Image Credit: Grand Velas Riviera Maya, CC BY-SA 2.0, Image Cropped
In ecological studies, the quality of the data we use is often a concern. For example, individual animals may be cryptic and hard to detect. Certain sites that we should really be sampling might be hard to reach, so we end up sampling more accessible, less relevant ones. Or it could even be something as simple as recording a raven when we’re really seeing a crow (check our #CrowOrNo if you have problems with that last one). Modeling approaches aim to mitigate the effect on our results of these shortcomings in the data collection.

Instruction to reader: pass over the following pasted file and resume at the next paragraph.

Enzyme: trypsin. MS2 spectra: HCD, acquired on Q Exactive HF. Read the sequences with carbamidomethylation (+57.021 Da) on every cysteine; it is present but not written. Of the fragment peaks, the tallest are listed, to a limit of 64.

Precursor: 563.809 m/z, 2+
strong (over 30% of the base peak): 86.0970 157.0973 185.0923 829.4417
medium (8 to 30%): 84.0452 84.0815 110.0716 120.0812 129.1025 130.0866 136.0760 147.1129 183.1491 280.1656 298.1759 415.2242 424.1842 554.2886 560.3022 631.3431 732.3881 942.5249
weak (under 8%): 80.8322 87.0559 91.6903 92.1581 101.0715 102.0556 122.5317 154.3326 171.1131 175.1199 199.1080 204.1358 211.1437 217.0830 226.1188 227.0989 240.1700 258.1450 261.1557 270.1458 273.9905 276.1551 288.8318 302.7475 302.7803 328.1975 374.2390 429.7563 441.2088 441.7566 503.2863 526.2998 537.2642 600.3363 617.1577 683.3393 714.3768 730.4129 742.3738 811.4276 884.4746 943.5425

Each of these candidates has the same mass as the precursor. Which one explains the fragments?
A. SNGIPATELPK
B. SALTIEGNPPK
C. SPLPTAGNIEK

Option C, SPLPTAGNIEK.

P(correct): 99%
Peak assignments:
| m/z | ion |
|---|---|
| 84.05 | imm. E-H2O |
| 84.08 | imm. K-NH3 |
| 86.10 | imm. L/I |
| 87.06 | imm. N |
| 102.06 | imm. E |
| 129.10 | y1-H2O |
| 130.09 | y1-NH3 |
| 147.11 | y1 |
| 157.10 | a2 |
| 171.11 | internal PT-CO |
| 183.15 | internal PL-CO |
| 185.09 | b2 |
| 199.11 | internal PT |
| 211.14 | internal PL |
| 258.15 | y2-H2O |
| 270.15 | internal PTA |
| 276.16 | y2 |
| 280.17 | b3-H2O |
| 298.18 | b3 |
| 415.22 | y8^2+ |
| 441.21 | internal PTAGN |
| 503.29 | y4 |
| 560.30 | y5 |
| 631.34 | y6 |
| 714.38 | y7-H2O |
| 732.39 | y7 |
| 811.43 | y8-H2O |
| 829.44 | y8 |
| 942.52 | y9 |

However, even if we had perfect data, when we decide how to model that data, we have to make choices that may not match the reality of the scenario we are trying to understand. Model mis-specification is a generic term for when our model doesn’t match the processes which have generated the data we are trying to understand. It can lead to biased estimates of covariates and incorrect uncertainty quantification.